The Massacre seemed initially to break the back of French Protestantism, but ten years later a pair of royal deaths left Henri of Navarre as the heir to the throne. In response, a fanatical Catholic League, which vowed to hand France over to the Spanish rather than accept a French Protestant sovereign, grew in strength. In 1588, the League drove out of Paris the mercurial King Henri III, who in his brief reign had lurched between bouts of hedonism and masochistic religious devotion. They used what would in subsequent centuries become the infrastructure of Parisian violence: street barricades. But Henri struck back in December, murdering de Guise, the League’s sponsor, having invited him to his château in Blois. The King’s physician, François Miron, described the moment in one of the greatest French historical memoirs: the feverish deployment of the assassins in the early hours; the King rubbing a secretary’s cheeks lest the man’s paleness give the plot away; the Duke’s comment to his worried entourage as he strode off to his final rendezvous: ‘he wouldn’t dare.’
Paris erupted with a fury that has never again been matched: not in 1789, 1848, 1871 or 1944. The League expelled the King’s supporters from the city or killed them, and its theologians declared the monarch deposed. Every day, religious processions passed through the streets, attempting to resanctify the cité and rouse the population to holy fury against the besieging royal army. Printing presses worked overtime, spewing out tracts accusing Henri III of fighting for the Protestants, of sodomy, of committing his soul to the devil. In the span of fifty pages, one pamphlet managed to call him a liar, traitor, coward, slave, tyrant, tiger, perjurer, murderer, parricide, assassin, devil, thief, sybarite, atheist heretic and knave, while comparing him unfavourably to Machiavelli, Herod, Absalom, Heliogabalus, Sardanapalus, Decius, Nebuchadnezzar, Julian the Apostate and Nero. In the summer of 1589, a Dominican monk named Jacques Clément entered the King’s camp outside Paris, claiming to have secret information: ushered into Henri III’s presence, he took a knife from his sleeve and stabbed the King to death. Only after Henri of Navarre converted to Catholicism in 1594 did peace finally return to the battered country that the poet Agrippa d’Aubigné called ‘France désolée . . . terre sanguinaire,/Non pas terre, mais cendre’. In 1610 Henri of Navarre, too, fell to an ultra-Catholic assassin’s knife.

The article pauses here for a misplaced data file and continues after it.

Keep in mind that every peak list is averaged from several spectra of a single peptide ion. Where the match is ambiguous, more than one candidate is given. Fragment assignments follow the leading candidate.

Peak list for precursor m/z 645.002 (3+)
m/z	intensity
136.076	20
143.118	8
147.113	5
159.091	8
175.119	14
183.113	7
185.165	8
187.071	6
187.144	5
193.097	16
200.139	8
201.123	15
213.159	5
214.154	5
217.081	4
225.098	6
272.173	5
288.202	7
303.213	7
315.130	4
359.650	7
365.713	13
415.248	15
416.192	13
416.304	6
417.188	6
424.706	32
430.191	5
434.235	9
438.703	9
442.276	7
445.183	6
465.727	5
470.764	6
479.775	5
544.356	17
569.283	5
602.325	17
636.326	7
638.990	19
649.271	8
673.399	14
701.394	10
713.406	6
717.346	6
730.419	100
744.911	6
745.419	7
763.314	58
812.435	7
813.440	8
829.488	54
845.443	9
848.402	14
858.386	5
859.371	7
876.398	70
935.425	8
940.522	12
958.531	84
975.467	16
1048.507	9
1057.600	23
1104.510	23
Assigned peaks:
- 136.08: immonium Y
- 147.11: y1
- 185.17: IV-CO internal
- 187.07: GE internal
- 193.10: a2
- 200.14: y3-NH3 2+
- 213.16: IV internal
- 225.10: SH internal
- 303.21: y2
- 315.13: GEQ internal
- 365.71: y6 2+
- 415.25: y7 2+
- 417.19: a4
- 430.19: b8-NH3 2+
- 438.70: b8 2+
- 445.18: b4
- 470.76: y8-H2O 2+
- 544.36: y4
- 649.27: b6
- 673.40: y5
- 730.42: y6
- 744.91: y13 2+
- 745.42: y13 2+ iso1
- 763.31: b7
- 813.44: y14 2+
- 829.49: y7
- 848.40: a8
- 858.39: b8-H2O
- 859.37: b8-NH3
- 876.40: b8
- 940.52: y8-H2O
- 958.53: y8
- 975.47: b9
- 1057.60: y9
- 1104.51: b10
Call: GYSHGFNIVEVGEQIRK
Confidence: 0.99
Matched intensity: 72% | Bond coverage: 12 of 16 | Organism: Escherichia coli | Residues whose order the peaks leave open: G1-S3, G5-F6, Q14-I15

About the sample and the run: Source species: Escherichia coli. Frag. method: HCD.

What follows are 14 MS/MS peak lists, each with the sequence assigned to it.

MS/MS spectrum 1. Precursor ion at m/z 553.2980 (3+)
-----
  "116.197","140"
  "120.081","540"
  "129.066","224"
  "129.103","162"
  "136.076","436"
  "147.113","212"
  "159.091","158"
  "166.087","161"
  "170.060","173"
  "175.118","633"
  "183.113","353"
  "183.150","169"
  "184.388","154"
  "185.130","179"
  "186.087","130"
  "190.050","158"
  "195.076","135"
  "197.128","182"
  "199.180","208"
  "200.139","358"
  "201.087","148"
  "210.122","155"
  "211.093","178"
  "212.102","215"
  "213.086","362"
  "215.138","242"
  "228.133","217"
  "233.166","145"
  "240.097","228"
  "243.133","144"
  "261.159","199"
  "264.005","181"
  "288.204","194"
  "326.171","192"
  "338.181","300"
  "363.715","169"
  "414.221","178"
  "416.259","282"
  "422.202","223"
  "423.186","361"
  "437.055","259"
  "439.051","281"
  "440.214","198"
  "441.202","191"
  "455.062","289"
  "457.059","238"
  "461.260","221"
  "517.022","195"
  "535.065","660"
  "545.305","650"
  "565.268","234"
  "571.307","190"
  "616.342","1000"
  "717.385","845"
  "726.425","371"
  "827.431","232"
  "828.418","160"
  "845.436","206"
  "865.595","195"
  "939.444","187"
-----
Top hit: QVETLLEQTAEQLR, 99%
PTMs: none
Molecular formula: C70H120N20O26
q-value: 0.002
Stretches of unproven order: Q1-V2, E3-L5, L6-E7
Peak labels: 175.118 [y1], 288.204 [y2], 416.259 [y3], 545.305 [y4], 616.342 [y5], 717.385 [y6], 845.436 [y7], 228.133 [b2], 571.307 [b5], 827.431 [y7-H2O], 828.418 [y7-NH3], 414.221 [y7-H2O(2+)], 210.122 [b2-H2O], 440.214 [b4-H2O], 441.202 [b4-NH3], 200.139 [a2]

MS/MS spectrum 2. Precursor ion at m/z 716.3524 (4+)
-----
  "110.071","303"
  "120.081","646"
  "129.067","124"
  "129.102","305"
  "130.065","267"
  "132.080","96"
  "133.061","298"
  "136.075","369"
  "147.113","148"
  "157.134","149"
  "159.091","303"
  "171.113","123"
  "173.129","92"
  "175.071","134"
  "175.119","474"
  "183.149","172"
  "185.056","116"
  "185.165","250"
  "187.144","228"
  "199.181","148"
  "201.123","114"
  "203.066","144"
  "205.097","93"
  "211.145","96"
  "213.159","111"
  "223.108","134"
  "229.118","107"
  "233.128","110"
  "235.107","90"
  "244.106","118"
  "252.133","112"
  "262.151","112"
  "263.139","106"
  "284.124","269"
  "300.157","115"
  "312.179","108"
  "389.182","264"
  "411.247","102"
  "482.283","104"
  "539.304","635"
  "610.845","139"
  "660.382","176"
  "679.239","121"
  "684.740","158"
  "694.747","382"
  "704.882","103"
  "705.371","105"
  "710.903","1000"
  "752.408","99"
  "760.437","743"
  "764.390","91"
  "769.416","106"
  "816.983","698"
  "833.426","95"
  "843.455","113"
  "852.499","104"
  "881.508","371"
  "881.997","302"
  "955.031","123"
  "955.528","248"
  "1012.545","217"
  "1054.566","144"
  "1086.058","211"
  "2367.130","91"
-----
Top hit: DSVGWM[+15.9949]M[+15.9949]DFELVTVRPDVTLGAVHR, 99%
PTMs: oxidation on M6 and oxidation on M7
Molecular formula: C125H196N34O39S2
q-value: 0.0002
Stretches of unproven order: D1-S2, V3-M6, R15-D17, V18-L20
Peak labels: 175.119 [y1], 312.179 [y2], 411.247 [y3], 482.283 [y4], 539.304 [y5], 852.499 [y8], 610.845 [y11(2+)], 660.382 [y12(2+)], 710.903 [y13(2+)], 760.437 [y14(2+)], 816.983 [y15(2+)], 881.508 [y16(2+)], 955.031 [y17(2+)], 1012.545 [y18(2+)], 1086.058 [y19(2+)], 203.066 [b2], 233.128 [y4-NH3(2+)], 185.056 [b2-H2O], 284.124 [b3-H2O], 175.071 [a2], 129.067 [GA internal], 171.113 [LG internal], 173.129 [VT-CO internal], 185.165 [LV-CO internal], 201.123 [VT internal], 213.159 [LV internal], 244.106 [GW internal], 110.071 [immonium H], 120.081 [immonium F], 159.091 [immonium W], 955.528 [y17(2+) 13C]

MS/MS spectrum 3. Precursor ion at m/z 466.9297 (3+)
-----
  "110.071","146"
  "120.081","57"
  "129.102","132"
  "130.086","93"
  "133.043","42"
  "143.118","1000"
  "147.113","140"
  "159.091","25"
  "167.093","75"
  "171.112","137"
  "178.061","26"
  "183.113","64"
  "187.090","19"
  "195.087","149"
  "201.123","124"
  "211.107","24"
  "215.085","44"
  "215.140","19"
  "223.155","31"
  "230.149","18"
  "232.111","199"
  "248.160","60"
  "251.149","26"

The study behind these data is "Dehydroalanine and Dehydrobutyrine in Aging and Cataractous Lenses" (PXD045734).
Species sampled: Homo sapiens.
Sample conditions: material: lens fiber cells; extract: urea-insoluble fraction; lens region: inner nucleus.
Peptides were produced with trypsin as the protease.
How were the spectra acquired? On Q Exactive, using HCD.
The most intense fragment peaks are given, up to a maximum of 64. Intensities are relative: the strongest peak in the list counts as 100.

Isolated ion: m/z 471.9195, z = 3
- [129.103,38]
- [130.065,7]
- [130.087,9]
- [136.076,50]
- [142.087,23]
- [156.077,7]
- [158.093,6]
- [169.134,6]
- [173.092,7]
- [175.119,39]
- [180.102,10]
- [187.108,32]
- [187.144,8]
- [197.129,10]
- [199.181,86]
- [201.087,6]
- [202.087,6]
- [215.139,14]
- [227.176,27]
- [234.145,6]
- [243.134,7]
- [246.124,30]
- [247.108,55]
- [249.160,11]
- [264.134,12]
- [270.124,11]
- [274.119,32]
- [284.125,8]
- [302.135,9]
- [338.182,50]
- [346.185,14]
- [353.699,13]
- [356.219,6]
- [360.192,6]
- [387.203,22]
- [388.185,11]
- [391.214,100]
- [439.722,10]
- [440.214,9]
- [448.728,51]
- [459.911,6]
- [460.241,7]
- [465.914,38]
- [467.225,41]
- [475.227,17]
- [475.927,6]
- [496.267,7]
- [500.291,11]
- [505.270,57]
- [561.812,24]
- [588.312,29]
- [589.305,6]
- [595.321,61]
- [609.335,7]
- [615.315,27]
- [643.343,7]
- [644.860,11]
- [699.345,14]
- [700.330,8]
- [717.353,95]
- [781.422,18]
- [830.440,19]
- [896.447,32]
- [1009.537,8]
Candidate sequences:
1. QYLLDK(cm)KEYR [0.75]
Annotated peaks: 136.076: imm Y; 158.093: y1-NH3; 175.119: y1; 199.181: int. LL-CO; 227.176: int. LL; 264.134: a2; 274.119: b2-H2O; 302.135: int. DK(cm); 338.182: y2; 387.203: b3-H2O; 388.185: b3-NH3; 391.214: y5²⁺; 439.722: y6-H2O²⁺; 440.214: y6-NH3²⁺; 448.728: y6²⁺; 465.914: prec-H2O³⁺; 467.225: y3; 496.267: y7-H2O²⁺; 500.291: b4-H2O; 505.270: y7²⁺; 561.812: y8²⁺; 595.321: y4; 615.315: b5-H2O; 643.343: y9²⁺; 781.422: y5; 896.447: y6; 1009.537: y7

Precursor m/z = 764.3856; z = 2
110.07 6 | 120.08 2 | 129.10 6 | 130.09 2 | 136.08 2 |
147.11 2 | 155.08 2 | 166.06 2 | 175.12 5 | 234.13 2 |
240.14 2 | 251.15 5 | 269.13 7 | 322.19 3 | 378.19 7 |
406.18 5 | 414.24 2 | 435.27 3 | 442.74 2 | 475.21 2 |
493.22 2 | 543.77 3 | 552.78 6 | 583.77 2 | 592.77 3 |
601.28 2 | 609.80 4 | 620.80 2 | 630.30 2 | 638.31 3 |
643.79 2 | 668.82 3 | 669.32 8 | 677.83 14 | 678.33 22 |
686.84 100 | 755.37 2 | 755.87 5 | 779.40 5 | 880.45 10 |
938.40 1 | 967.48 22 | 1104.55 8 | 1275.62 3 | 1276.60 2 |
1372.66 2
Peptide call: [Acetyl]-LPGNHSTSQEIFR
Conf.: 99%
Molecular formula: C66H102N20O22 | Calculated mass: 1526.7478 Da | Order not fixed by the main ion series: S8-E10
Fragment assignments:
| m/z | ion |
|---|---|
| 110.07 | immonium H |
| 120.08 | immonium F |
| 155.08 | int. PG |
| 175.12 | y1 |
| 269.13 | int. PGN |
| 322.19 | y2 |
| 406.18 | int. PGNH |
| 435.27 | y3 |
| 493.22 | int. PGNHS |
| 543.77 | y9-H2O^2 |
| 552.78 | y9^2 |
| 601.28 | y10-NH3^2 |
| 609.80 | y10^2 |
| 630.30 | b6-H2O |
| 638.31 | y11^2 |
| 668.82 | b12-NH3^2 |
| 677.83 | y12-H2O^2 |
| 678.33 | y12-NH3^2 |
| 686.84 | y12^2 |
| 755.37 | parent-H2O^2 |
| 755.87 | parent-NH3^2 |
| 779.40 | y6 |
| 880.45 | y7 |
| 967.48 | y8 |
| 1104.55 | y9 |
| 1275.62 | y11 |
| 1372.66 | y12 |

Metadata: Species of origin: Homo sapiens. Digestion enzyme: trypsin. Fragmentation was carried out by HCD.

Much of this earlier bloodshed can be explained with a variation on the argument Burton uses for the 19th century. Burton cites, for instance, the fact that the rebuilding of 19th-century Paris destroyed many of the churches that bound the city into a liturgical whole, while physically separating others from the buildings that surrounded them: ‘the separating out of the sacred and the profane . . . the divorce of religious signifiers from their signified’. Burton rightly sees this process generating tremendous anxiety. Yet none of it was new, or necessarily secular. In fact, it was quite characteristic of Calvinism. In the 16th century, wherever Jean Calvin’s followers had taken power, they cleared out the space around churches, broke up the old parishes, deconsecrated and disenchanted. The shattering of the old religious certainties began, it turns out, not with Voltaire, but with Luther.